Hanging baskets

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This is the first time I try my hands at hanging baskets.

I bought 4 large ceramic hanging baskets from Al-Sultan Garden Centre in Khobar a while ago and they’ve been staring at me in the shed since. I finally got the chance to coax them off the shelf and onto brackets in the weekend (Sat, 8 Dec, ’07). With the help of my daughter Hanan, we installed four brackets on the walls of the house by the pool and hung the pots. They look quite funky: yellow, orange, white and white.

Once installed, I planted the following seeds in individual pots and am hoping for the best:


As I had a few Nasturtiums and Freesias left over, I planted them in two independent pots which I placed on the front porch. The left-over Nasturtiums I planted in the front-door planter.

I’m looking forward to once again eat the spicy Nasturtium flowers!

  • Barry
    10 December 2007

    Nasturtiums are considered “too coomon” by most people here so they ger overlooked, but they really are a rather tropical looking vine. They like our climate here so much that they;’ve been known to take over entire canyons if let loose.

  • Mahmood
    11 December 2007

    I planted one in the border last year and really enjoyed having it around. It became scraggly but it continued to produce its weird flowers and it did spread a bit. I guess once they do root, it’s possibly hard to kill them!

  • Barry
    13 December 2007

    Nasturtiums come from cool cloudforests, so that might be why it got scraggly for you, although it’s hard NOT to get them to flower. Since you don’t want to harm your caperbush, you can actually pickle young nasturtium seedpods I hear.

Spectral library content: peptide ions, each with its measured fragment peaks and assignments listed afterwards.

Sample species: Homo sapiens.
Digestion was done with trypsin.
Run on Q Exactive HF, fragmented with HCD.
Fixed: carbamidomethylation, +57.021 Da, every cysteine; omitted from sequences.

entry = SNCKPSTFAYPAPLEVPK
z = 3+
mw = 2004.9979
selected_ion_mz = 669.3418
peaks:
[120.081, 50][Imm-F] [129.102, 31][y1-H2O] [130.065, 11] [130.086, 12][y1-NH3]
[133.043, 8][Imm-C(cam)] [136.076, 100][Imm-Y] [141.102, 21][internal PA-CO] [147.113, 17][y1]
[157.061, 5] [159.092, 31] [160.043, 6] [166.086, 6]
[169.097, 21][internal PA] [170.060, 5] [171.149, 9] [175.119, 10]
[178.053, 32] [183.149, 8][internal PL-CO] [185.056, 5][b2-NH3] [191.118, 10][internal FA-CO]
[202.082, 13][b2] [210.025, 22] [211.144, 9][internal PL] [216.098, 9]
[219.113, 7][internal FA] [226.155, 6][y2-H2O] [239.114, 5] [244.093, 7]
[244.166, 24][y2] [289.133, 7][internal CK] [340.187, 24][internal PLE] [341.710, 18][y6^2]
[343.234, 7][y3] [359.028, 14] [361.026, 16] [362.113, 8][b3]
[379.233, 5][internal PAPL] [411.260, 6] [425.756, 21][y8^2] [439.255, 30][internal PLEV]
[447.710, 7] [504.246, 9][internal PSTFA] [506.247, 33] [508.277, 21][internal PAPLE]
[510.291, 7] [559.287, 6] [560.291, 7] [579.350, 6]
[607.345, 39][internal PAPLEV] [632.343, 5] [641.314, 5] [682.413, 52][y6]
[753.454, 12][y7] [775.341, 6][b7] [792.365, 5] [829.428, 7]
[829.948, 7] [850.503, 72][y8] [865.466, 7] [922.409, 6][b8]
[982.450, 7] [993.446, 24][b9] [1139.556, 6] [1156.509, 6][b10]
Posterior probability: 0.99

• frank
    13 December 2007


    I found you from a link on Mona’s site… yup, I’m “that” Frank. It has been a while since I last saw Khobar and Bahrain. Honestly, though, other than getting shot at, and a few other unpleasant things, the flora is what I remember most from my visit to the Middle East. The people at the museum which now holds my photographs have asked me why I “wasted” so much film on plants.

    For myself, I look back and wonder why I “wasted” so much film on blown up buildings and such. I was a soldier once and young, I suppose. I honestly did not expect to see anything but sand in the desert. Not so, though.

    I never took the time when visiting Arab homes to look at their gardens, other than to watch for Iraqi soldiers possibly hidden there. I see now what I might have missed. Maybe next time I’ll leave my rifle home and bring more film. It would certainly be more fun that way.


  • Mahmood
    13 December 2007

    Most certainly worth leaving weapons behind and bringing a camera or just a fresh set of eyes to look at the wondrous gardens we have hiding behind high perimeter walls.

    Penetrating those walls – so to speak – is one of the objectives of Mahmood’s Garden as suggested by Anwar. I am planning organising some garden visits which I hope that the owners will allow us to photograph and post. For those visits, you are more than welcome to join, even if you do so only virtually for the moment!

  • Barry
    13 December 2007

    It’s amazing what you find behind people’s walls.

    When I was in a small town called Buenavista in Mexico (the state of Queretaro), one old woman, who lived in a simple two room, cinder block house and sold tamales for a bit of income, had this incredible behind her house and property walls. There were Asclepias curassavica, a spineless nopal (prickly pear), fruit trees, lots of flowers. She even turned old cans into hanging planters stuck into hooks hanging from her wall. It was amazing to see.

Finally, Mona’s got a blog!